I was totally absorbed by this book, Stolen Children by David Wickham, as it is a fictional story within a true historical event. David Wickham has worked all over the world as a writer and television director and producer on news and documentaries, factual entertainment and drama programmes. He has won numerous international awards in London, New York, Banff and Monte Carlo and also earned a Royal Television Society award for his work. He first came across the story of Argentina’s stolen children while working on a documentary about the sinking of the General Belgrano, after the Falklands War. He has made two documentaries about the children – one for the BBC and one for ITV – and has now turned the story into a novel.
Terror stalks the streets of Argentina, during the Dirty War.
The fascist military Junta brooks no opposition. Death Squads take away anyone who disagrees with the dictatorship. 30,000 people simply disappear. Like many in the Buenos Aires aristocracy, successful lawyer Guillermo Haynes thinks the Junta is fighting a just war.
When he falls in love with Caridad, a young student, who subsequently disappears, Guillermo realises too late just how dirty the conflict has become. But as he replays his failure to do the right thing, Guillermo discovers he has a child, taken from Caridad before she was killed.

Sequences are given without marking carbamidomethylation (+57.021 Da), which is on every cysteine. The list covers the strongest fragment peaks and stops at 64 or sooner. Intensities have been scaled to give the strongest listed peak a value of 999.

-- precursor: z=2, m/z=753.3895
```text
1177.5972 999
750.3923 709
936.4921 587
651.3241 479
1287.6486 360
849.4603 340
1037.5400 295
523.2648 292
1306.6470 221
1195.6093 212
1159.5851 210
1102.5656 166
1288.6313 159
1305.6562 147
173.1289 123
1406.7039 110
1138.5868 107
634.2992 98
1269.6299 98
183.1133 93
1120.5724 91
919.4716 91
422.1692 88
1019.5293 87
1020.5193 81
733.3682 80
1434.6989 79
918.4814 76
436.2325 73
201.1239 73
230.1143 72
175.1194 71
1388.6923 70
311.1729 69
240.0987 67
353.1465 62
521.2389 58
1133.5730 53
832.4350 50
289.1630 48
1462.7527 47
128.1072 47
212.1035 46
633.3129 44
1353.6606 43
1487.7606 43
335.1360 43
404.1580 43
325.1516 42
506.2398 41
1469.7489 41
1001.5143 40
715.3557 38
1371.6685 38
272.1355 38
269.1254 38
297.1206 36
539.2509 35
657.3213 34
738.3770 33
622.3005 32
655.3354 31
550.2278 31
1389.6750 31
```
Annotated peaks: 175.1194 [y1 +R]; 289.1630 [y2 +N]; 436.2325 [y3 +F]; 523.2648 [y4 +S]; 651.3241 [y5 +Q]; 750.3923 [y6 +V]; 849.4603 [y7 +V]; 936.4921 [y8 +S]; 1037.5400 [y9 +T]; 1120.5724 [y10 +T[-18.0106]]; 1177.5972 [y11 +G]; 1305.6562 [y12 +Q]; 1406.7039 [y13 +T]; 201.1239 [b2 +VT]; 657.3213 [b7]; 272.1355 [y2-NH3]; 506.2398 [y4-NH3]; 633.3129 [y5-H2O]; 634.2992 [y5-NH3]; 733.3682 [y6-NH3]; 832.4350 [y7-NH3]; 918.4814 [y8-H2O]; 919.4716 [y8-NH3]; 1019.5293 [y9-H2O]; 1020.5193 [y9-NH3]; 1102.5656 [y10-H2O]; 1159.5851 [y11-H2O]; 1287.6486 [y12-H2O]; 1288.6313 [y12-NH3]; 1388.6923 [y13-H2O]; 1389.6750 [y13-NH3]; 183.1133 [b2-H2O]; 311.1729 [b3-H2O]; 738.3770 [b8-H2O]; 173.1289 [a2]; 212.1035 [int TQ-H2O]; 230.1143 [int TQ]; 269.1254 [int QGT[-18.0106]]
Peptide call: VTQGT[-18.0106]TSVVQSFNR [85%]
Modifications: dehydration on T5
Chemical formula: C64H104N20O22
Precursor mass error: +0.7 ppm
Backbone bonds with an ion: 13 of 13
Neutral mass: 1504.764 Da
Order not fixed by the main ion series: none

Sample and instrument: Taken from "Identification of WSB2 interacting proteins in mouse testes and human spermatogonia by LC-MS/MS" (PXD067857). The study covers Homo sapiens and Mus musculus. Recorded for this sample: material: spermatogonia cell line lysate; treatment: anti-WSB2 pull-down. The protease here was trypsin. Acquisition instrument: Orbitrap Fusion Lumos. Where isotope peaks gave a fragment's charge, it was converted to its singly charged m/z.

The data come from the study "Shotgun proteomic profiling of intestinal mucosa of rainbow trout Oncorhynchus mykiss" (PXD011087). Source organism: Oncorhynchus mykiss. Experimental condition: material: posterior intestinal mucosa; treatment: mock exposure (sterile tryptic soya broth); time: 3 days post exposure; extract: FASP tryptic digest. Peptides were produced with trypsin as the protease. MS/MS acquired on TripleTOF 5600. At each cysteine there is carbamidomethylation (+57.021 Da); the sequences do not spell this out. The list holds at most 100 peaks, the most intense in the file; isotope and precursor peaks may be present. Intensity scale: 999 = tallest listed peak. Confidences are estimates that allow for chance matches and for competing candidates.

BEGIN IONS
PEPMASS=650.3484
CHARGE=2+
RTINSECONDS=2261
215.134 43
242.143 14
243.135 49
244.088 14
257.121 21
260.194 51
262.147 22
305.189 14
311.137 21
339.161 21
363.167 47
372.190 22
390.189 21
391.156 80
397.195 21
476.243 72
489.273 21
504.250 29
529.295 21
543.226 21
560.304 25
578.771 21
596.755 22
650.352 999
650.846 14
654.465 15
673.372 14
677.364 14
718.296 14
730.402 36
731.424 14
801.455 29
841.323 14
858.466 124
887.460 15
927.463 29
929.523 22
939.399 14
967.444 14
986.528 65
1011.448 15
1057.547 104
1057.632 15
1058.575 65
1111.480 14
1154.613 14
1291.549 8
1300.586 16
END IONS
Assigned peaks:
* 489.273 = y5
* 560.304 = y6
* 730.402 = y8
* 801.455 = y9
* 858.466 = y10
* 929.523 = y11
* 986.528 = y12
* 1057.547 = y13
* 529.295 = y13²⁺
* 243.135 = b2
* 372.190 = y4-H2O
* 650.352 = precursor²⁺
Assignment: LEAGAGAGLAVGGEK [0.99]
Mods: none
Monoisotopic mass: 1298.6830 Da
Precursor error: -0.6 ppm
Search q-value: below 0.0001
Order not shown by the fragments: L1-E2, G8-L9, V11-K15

In a race to find the child, before all the evidence is destroyed, Guillermo faces his own demons, as the true horror and scale of the Junta’s war becomes apparent.
I cannot imagine how families coped with first losing their daughter and then never seeing a grandchild and spending the rest of their days searching even if only to find the bodies so that they can be buried. These events happened in our lifetime and yet are only now being revealed. Between 1976 and 1982, the Argentine military government killed about 30,000 people and amongst these were at least 500 pregnant women who were allowed to give birth to their children in prison and were then killed. The children were given to military families, or friends of the military regime, to prevent the rise of another generation of subversives. We continue to live in a cruel world but it is so important that these stories are told and that people are made aware of what the human race are capable of doing to each other.
I found the story both heartbreaking and touching and it was obvious that the author was passionate about his subject and telling the story. Whilst the actual story is fictional it was still very emotive and harrowing at times.
I look forward to reading more from this author. Click HERE to find the book on Amazon.